Thursday, February 2, 2012

Books 132 & 133: Henry IV Parts I and II by William Shakespeare (Shakespeare Reading Month).

“I know you all, and will awhile uphold
The unyoked humour of your idleness."

I decided, for my own sanity, to discuss both of the Henry IV plays together in one post. Part of that is because they closely relate (as is obvious by the titles), but also because I don't have much to say about the second.

I've read Henry IV Part I  before in college, and it was one of the plays I wrote about for my final. Obviously I enjoyed the play then, and I still do. It had been 5 or 6 years since that Shakespeare class, so I was pumped to jump back into a play that I really loved.

It is easy to see why Henry IV Part I has the reputation it does. It is a fantastic play full of intrigue and really likable characters. Just as before, I really loved the characters of Prince Hal and Falstaff. Hal is a bit of a mischievous lad-not really sure of his role as Prince and what he "should" be doing. Falstaff is an older man who "guides" Hal in all things that are not princely. He is a bit of a scoundrel and plays the "fool" role in this play (almost all of Shakespeare's plays have a fool of some sort-someone to lighten the mood, point things out to the audience, and provide an opportunity for Shakespeare to explain things to his audience). I believe that when I wrote about the play before, I really focused on the relationship between Hal and Falstaff. They're funny and interesting.

This time I was also really struck by Hotspur-now HE was a dynamic and interesting character. :) What I also noticed on this read was how uninterested I was in Henry IV. While he was obviously a very important part of the play (and all the battles and what not), I was more interested in comparing Hal and Hotspur. I liked how Hal seemed to be growing up a bit (unlike Falstaff), and Hotspur was sassy and on fire. The King just paled in comparison.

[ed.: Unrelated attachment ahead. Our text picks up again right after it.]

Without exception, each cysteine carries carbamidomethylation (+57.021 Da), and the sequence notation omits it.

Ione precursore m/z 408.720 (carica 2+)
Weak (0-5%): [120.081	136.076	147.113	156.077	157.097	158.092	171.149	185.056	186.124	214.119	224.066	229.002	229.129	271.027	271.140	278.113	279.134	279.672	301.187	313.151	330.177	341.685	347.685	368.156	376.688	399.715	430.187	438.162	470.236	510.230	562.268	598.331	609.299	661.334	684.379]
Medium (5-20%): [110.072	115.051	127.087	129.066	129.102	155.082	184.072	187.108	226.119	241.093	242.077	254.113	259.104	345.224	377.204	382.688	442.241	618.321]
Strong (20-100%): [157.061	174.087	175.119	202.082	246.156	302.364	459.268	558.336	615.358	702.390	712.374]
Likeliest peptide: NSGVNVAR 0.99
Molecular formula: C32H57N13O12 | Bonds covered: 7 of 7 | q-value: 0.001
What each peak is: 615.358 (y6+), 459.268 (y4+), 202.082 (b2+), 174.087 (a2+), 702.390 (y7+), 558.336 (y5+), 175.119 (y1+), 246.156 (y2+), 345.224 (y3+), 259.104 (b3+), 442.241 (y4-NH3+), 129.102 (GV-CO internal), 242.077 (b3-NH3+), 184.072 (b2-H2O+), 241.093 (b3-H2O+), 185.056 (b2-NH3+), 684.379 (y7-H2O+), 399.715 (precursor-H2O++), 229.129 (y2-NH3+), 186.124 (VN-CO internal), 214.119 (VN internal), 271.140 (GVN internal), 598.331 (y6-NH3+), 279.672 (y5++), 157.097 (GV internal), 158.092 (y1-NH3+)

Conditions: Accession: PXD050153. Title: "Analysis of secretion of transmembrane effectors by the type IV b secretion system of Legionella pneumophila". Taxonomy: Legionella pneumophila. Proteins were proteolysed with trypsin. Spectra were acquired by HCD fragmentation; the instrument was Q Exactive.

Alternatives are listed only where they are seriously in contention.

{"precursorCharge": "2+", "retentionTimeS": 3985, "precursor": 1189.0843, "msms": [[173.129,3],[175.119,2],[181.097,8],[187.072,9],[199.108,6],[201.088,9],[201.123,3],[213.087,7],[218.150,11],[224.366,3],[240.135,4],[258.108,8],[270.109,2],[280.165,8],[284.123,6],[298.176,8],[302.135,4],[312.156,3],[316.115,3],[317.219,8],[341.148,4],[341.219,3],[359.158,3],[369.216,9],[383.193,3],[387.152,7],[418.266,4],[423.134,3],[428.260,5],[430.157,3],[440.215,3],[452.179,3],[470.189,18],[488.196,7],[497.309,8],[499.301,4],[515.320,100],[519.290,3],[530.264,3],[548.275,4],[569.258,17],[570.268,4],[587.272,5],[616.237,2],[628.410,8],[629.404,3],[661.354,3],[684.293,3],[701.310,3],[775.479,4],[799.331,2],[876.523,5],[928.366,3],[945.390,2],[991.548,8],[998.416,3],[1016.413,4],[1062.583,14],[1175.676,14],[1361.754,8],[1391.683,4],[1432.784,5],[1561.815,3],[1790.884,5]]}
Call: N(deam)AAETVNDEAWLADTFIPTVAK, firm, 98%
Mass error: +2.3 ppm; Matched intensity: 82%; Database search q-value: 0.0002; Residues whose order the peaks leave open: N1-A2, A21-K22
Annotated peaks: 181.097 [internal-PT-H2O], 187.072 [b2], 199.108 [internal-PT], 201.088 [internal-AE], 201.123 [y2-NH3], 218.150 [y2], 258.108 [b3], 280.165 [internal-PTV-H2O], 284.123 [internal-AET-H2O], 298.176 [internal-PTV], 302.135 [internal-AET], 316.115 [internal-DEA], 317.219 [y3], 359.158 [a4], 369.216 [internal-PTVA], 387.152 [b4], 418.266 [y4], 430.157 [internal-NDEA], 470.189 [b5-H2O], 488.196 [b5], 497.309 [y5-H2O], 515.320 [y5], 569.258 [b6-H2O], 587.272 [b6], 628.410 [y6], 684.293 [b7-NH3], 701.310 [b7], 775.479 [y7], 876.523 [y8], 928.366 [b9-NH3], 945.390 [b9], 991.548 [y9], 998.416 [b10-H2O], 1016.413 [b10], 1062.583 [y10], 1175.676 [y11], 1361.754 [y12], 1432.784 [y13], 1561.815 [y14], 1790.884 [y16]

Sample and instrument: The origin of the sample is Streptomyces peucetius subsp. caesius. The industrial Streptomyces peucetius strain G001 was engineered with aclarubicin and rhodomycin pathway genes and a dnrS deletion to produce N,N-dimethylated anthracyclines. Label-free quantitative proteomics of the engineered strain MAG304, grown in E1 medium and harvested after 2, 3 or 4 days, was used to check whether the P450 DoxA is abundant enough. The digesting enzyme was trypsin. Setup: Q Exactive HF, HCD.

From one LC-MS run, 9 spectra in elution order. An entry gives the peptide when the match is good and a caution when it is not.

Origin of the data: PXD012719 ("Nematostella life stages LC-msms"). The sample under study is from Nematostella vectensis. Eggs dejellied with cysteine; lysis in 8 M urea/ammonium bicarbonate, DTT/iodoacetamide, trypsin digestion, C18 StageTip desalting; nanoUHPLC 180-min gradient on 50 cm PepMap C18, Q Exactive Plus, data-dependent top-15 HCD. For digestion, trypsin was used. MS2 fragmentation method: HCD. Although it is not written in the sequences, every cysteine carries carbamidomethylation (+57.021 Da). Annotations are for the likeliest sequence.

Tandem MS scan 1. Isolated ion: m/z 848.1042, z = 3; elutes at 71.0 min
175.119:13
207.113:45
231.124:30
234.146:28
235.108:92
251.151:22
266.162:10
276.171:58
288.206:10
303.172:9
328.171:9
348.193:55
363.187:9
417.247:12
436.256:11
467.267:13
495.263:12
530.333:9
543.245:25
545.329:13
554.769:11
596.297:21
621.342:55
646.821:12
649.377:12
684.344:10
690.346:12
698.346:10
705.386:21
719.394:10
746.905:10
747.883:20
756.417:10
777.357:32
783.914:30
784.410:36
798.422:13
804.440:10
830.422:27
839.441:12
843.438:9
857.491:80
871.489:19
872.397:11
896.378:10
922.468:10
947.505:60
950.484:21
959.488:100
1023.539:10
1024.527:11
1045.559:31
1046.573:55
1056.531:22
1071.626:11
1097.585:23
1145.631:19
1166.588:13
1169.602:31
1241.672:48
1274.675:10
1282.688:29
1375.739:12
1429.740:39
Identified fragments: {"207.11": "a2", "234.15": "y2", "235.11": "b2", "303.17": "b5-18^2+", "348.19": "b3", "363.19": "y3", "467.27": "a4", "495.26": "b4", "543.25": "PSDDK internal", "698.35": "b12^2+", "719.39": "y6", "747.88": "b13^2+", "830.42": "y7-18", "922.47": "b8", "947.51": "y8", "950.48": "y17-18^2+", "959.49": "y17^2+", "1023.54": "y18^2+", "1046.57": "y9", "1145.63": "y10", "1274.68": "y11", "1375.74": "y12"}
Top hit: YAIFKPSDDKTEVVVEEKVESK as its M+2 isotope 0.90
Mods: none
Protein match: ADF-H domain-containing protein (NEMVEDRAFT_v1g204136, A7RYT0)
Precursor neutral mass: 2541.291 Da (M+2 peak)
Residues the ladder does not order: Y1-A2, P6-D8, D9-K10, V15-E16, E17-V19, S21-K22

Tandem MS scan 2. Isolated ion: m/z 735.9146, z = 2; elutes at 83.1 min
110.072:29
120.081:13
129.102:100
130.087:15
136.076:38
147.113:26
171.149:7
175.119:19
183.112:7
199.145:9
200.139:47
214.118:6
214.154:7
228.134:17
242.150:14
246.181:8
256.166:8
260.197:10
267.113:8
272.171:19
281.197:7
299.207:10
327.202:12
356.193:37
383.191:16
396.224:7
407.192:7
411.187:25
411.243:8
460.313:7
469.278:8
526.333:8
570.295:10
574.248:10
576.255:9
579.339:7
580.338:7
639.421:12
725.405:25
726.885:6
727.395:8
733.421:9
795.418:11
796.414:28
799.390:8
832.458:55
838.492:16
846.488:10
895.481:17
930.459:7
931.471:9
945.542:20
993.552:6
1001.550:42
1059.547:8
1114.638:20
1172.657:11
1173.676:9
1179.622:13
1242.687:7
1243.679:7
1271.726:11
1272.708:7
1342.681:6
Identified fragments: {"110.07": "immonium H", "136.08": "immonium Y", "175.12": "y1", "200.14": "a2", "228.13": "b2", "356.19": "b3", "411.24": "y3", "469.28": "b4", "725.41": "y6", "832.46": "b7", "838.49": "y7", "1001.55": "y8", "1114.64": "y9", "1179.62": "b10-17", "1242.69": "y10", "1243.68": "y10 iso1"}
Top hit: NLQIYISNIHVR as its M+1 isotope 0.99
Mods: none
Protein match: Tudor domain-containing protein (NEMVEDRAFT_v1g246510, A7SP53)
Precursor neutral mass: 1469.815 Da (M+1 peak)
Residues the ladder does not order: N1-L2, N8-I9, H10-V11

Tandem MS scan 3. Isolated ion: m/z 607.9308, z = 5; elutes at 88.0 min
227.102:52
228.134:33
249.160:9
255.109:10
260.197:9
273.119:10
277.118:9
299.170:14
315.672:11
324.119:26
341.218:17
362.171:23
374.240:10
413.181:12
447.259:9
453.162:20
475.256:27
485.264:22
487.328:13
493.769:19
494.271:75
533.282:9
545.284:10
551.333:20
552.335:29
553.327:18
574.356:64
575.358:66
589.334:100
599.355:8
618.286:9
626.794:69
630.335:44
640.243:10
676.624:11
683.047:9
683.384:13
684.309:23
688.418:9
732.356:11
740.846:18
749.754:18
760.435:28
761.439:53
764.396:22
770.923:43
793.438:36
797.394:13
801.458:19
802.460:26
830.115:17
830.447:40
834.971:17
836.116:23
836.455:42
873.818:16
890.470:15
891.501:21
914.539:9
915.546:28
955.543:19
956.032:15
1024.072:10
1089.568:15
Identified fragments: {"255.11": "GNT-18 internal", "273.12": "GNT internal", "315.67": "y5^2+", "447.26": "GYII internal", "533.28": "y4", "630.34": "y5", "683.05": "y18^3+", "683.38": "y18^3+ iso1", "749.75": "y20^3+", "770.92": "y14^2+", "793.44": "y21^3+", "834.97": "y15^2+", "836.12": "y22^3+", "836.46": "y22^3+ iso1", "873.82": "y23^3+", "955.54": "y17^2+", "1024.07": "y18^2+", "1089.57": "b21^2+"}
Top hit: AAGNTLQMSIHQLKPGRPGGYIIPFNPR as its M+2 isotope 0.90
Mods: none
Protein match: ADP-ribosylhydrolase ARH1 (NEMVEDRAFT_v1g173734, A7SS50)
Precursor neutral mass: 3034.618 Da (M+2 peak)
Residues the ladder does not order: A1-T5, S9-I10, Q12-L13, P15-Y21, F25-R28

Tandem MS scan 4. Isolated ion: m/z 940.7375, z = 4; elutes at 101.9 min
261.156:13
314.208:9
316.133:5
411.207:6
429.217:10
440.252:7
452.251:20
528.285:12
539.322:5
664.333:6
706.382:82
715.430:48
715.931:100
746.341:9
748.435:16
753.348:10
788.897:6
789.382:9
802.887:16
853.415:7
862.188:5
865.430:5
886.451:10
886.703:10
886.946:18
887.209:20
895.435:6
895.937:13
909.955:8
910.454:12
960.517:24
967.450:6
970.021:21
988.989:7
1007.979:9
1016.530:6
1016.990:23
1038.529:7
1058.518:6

Considering I loved Part I, I was really excited to read Henry IV Part II, especially since I hadn't read it before. Part I ends on a bit of a cliffhanger (well, the main "problem" was killed off and it ends in the middle of a war...), so I was expecting Part II to kind of...go with it.

I was a bit disappointed. It didn't have the same charm and power as part I, so I finished it being not as impressed as I was with the first part. I was still drawn to Hal and his growing maturity. I definitely think that this second part really showed a coming of age part of Hal as he accepted more responsibility.

That comes from Hal growing apart from Falstaff and striking out on his own. What made me love Part I was the interaction between those two characters...they only interacted a couple of times in Part II. Sad. It also lacked the humor that the first part had, which is something I really enjoyed.

Overall, I felt like Shakespeare was writing a bit of a "filler" play to bridge the gap between Part I and Henry V. This second one lacked everything I loved in the first and just let me down. It didn't seem to have that much of a plot, but just a further continuation of Hap growing up and away from Falstaff. I'm not sure that warranted its own play.

What did you think of these two?


  1. I haven't read Part II, but I've read and seen Part I on stage. I remember being surprised that the King didn't make much of an impact. Like you, I was struck more by Hal and Falstaff. It's been about five years since my last reading of the play, and they are the only two characters of the texts that have made a lasting impression.

  2. I haven't read either of these yet, but I've read "about" them in my Guide to Shakespeare's works, and I'm really excited to eventually read them. I too think I'd be more curious about Hotspur and Prince Hal than than King Henry.

    (I can't offer much more commentary, simnce I haven't read them yet! But I CAN say I think I'll most especially like Shakespeare's history plays!)

    Also, I think it's hilarious that Elizabeth I liked Falstaff so much she requested a comeback -- which I think happens in the Elizabethan-set The Merry Wives of Windsor? Which I can't wait to read!)

  3. I haven't read either of the Henry IV plays, although as you know I recently enjoyed the Henry VI plays. I do think it's important to consider each of these history plays as individual from the previous: I was likewise in love with Henry VI part 2, but part 1 and part 3 were less satisfying to me. Although part 3 was good in it's own way. I am very excited to meet Falstaff in Henry IV part 1, though. I've heard about him :)

    I was very hesitant to start the history plays: I thought I'd be too lost not knowing about history. I was pleasantly surprised, and now I just can't wait to read more. Thanks for sharing about these two.